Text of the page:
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The $1.6 billion threat to game consoles

Internet-connected TV devices that can play games are positioned to finally break out in the next few years, and traditional game consoles could take a big hit as consumers shift their spending.

Eric Caoili, Blogger

August 10, 2012

1 Min Read

Internet-connected TV devices that can play games are positioned to finally break out in the next few years, and traditional game consoles could take a big hit as consumers shift their spending. Market research firm IHS iSuppli forecasts that worldwide consumer spending on video games played on Smart TVs, internet-enabled Blu-ray players and set-top boxes, and other devices (e.g. a games-enabled Apple TV) will reach $1.6 billion by 2016. That growth would be immense for a market that's seemed negligible until just recently, and that is expected to reach only $88 million in 2012, but the group claims that the stars are finally beginning to align for connected TV devices. IHS iSuppli predicts that adoption of these devices will explode thanks to advancements in hardware capabilities, the availability of free-to-access games, and reduced middleware fragmentation. As smartphones and tablets have proven, several years is more than enough time for new platform to disrupt the game industry. By 2016, the number of connected TV devices around the world could hit 800 million, up from 100 million in 2012. While that would be great for the companies making these devices, most of which are currently based in Asia (particularly Korea, as is the case with Samsung and LG), the console makers who have ruled consumers' living rooms up until now will likely not appreciate the competition.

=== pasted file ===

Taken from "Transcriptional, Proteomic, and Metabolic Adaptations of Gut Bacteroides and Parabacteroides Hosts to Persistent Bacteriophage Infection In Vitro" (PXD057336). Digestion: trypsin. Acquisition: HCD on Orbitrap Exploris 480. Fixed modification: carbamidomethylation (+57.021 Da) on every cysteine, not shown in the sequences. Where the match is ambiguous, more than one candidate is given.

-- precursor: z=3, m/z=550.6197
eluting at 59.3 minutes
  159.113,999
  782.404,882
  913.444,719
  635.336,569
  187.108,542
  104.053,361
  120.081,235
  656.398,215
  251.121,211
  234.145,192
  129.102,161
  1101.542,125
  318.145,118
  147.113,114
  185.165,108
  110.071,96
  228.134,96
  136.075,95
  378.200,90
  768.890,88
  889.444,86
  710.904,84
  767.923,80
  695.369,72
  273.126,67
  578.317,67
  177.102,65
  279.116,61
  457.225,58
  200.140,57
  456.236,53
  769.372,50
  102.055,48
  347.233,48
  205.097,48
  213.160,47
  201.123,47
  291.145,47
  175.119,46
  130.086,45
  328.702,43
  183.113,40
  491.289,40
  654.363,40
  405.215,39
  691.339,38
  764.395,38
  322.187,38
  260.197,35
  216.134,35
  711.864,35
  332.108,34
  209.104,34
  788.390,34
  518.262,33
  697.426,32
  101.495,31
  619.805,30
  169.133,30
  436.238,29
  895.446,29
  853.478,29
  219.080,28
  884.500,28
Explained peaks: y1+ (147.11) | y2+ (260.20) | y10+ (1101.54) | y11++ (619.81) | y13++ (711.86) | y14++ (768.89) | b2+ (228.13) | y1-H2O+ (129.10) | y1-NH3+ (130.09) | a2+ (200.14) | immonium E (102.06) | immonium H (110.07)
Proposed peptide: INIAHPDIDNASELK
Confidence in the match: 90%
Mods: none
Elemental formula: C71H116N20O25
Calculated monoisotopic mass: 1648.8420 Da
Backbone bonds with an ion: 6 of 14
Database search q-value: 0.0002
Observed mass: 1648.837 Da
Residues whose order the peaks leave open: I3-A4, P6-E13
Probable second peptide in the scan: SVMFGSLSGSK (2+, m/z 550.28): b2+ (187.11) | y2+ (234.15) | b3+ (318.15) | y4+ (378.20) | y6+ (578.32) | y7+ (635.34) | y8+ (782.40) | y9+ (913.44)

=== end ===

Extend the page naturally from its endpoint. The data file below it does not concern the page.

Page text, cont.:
About the Author(s)

Eric Caoili

Blogger

Eric Caoili currently serves as a news editor for Gamasutra, and has helmed numerous other UBM Techweb Game Network sites all now long-dead, including GameSetWatch. He is also co-editor for beloved handheld gaming blog Tiny Cartridge, and has contributed to Joystiq, Winamp, GamePro, and 4 Color Rebellion.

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